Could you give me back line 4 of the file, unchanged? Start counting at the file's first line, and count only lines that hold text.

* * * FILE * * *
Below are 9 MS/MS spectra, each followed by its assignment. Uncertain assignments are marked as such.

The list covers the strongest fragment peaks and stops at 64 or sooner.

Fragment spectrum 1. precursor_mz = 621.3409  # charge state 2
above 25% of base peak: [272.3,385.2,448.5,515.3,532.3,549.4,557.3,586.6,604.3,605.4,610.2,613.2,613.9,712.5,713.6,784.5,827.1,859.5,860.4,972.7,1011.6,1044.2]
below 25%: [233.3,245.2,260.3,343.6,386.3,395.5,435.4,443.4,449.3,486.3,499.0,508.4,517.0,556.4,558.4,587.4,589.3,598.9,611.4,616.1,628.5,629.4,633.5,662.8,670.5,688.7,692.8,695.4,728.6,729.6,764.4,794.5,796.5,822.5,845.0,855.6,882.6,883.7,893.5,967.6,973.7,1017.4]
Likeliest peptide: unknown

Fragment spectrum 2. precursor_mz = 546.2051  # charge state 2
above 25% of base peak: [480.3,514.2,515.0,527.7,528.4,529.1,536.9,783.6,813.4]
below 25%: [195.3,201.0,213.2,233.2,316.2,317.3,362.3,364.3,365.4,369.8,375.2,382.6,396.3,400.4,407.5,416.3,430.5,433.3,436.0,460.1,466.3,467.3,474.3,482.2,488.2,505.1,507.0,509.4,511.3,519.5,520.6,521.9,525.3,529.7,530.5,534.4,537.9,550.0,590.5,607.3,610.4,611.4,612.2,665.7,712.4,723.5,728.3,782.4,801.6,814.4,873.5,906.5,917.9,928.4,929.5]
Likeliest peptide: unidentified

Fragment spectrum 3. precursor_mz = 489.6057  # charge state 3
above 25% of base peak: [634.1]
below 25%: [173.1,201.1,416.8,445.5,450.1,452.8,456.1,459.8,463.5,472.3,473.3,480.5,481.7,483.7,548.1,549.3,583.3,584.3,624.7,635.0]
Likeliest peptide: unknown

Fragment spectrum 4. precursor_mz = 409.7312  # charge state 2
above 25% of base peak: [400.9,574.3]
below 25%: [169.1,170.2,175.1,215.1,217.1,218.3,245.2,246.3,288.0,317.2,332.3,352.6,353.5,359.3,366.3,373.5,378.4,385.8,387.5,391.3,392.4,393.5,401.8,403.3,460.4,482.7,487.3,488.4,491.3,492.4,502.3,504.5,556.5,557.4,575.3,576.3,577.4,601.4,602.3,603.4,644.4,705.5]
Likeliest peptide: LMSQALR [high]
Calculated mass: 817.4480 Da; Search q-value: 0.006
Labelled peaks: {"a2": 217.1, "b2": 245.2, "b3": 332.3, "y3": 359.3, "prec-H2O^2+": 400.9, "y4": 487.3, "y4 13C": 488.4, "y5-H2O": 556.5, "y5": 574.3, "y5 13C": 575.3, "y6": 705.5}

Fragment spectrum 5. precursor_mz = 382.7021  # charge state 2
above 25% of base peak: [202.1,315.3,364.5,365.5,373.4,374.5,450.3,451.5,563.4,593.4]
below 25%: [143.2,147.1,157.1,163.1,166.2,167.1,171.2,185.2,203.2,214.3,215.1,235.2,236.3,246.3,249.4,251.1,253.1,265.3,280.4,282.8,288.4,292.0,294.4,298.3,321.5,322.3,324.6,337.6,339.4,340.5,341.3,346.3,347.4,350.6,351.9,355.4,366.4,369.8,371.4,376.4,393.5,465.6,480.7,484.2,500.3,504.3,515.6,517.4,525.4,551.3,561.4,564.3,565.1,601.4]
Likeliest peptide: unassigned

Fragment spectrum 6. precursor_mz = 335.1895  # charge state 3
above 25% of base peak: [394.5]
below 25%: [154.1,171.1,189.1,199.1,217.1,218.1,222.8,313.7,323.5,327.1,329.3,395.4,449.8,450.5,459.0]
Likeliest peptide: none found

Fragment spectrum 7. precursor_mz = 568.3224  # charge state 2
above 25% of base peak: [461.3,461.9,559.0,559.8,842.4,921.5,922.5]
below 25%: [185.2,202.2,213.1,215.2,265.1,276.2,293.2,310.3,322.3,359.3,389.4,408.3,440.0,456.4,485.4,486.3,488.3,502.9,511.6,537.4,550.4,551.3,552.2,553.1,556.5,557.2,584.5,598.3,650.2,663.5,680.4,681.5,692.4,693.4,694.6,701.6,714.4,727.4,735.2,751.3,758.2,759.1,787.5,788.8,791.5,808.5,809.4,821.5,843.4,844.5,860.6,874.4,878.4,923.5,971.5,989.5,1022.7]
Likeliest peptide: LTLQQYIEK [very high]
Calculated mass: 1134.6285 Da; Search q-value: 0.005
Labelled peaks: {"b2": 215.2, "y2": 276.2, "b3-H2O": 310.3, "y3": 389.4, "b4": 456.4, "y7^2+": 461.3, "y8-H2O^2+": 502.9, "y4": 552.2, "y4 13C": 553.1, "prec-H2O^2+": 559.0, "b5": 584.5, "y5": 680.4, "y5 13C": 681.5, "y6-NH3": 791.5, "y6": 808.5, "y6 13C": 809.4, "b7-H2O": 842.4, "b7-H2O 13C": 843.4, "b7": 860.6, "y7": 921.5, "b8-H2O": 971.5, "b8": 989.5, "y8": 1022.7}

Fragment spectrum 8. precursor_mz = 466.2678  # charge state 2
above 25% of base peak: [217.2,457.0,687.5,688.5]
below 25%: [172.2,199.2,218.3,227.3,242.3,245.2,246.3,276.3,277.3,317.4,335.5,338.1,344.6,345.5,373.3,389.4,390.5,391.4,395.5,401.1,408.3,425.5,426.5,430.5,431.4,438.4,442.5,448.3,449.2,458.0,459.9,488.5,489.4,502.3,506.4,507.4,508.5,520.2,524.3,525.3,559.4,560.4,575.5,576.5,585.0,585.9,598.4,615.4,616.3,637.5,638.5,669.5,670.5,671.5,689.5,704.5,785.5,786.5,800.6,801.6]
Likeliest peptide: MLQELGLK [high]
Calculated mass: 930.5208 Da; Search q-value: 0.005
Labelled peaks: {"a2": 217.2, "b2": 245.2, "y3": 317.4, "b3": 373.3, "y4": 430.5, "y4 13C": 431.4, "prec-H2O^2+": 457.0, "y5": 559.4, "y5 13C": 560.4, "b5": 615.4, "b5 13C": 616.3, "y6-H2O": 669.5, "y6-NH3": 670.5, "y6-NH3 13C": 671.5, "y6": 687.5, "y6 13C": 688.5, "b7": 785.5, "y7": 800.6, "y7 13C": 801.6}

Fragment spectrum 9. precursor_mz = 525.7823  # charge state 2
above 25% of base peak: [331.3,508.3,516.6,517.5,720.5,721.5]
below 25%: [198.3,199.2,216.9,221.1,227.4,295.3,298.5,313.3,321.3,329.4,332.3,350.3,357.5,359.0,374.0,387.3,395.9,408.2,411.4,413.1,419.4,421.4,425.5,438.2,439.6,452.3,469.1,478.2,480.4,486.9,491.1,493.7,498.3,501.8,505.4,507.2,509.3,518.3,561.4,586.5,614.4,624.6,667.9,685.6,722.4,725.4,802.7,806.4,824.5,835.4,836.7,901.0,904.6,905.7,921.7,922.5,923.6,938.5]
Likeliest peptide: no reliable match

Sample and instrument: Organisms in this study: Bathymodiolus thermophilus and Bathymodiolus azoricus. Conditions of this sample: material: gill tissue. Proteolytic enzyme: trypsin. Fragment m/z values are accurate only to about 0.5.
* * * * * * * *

above 25% of base peak: [272.3,385.2,448.5,515.3,532.3,549.4,557.3,586.6,604.3,605.4,610.2,613.2,613.9,712.5,713.6,784.5,827.1,859.5,860.4,972.7,1011.6,1044.2]